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This code implements the policy design pattern in Python by using metaclasses and multiple inheritance.

Python, 50 lines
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class PolicyClass(type):                      # All metaclasses inherit type.
    __dict = {}                               # Used to store created classes.
    def __new__(cls, name, bases, d):         # class, name, bases, dict
        def __make(*T):                       # Wrapper function for old class.
            try:                              #     T* = Bases of new class.
                this = cls.__dict[(name, T)]  # Make sure the class doesn't
            except KeyError:                  #     already exist.
                this = type(name,             # Construct new class using type.
                    tuple([C for C in         # type() only accepts tuples.
                    (bases + T)               # Add policies to original bases.
                    if C is not type]), d)    # Remove <type> from bases.
                cls.__dict[(name, T)] = this  # Store new class for later use.
            return this                       # Return resulting class.
        return __make                         # Replace original class.


# examples --

class Class(type):
    __metaclass__ = PolicyClass
    C = 'X'
    def __init__(self):                       # super(Class, self) won't work
        super(                                #     because Class has already
            self.__class__, self              #     been replaced with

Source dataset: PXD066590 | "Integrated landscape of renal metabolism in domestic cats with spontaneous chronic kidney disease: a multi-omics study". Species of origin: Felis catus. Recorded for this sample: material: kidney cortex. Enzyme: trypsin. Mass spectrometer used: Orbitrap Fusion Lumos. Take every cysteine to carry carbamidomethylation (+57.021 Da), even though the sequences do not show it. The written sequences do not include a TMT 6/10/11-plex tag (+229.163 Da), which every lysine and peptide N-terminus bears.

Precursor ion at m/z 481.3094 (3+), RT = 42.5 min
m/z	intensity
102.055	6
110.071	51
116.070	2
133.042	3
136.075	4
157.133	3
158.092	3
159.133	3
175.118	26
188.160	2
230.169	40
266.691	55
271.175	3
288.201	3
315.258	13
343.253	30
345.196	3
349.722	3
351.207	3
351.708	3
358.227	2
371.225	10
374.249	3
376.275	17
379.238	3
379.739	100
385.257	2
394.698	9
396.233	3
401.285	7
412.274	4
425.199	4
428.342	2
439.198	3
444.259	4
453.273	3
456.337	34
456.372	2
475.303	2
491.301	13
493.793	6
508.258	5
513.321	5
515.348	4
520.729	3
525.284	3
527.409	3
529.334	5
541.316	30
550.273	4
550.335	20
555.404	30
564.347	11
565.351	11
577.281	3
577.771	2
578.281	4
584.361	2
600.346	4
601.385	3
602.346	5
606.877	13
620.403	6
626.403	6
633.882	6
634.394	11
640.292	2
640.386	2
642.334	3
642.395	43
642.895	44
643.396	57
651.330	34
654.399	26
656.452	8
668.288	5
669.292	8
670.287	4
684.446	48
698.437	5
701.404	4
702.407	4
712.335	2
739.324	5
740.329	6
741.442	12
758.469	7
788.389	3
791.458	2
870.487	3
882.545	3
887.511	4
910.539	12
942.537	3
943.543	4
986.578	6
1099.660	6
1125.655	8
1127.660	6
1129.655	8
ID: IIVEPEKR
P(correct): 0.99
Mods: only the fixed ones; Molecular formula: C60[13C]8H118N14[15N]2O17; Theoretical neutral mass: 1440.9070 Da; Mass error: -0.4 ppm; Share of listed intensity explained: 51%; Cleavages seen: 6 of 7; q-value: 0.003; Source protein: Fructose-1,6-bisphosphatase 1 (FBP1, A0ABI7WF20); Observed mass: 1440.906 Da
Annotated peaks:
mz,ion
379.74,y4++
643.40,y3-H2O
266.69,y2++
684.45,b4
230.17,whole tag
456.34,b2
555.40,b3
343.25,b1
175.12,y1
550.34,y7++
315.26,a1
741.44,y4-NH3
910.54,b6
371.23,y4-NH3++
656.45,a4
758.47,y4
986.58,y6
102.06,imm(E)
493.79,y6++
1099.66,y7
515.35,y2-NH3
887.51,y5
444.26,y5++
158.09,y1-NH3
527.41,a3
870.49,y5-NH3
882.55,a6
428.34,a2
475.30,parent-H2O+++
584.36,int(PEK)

).__init__()                          #     PolicyClass.__new__.__make.
        self.c = 'x'

class PolicyA(object):
    A = 'Y'
    def __init__(self):
        super(PolicyA, self).__init__()
        self.a = 'y'

class PolicyB(object):
    B = 'Z'
    def __init__(self):
        super(PolicyB, self).__init__()
        self.b = 'z'

ClassA = Class(PolicyA, PolicyB)
ClassB = Class(PolicyB, PolicyA)

assert ClassA is Class(PolicyA, PolicyB)      # PolicyClass.__dict allows this.
assert ClassA is not ClassB                   # These are NOT the same.

Instance = ClassA()

assert Instance.A.lower() == Instance.a       # Ensure original class works.
assert Instance.B.lower() == Instance.b       # Ensure inheritance works.
assert Instance.C.lower() == Instance.c       # Ensure MRO works.

I got the idea for this from this recipe: http://aspn.activestate.com/ASPN/Cookbook/Python/Recipe/93378

Basically, by wrapping a class in a function, you can parameterize the class's base classes or types. (This is known as the policy design pattern.) However, the obvious flaw this method has is that it isn't polymorphic. Luckily though, Python's __metaclass__ functionality allows for such.

Of course, the usefulness of all this is very questionable, as making classes in Python is trivial enough as is.

1 comment

Yannick Loitiere 18 years ago  # | flag

C(T, U) is not C(U, T). Would sorting the argument list work ?

Created by Ian Bollinger on Mon, 10 Nov 2003 (PSF)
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